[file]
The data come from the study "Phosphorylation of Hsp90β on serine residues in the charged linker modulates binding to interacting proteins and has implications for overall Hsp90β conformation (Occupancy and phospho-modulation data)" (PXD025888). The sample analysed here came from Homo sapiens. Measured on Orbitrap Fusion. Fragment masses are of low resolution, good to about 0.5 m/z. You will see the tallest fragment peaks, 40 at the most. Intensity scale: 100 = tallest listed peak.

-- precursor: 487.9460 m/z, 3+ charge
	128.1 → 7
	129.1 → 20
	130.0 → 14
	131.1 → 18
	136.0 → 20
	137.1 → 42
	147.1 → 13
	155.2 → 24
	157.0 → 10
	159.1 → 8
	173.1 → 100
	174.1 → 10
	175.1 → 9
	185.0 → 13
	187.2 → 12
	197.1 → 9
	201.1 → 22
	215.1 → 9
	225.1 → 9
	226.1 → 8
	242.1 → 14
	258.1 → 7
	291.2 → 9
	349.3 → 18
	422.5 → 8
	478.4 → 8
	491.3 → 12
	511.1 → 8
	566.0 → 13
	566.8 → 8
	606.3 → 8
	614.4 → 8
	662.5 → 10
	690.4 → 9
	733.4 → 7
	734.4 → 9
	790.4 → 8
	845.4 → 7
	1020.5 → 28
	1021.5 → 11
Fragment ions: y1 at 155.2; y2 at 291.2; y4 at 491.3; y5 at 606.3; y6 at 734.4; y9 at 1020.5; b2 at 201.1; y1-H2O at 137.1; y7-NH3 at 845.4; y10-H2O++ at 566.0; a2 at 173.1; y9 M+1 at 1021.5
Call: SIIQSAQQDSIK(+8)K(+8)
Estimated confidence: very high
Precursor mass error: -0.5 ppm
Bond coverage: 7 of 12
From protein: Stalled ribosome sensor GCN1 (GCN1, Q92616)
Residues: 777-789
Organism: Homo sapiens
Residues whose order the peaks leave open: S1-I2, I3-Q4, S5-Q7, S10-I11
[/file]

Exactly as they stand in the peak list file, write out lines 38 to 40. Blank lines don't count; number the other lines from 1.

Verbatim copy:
	734.4 → 9
	790.4 → 8
	845.4 → 7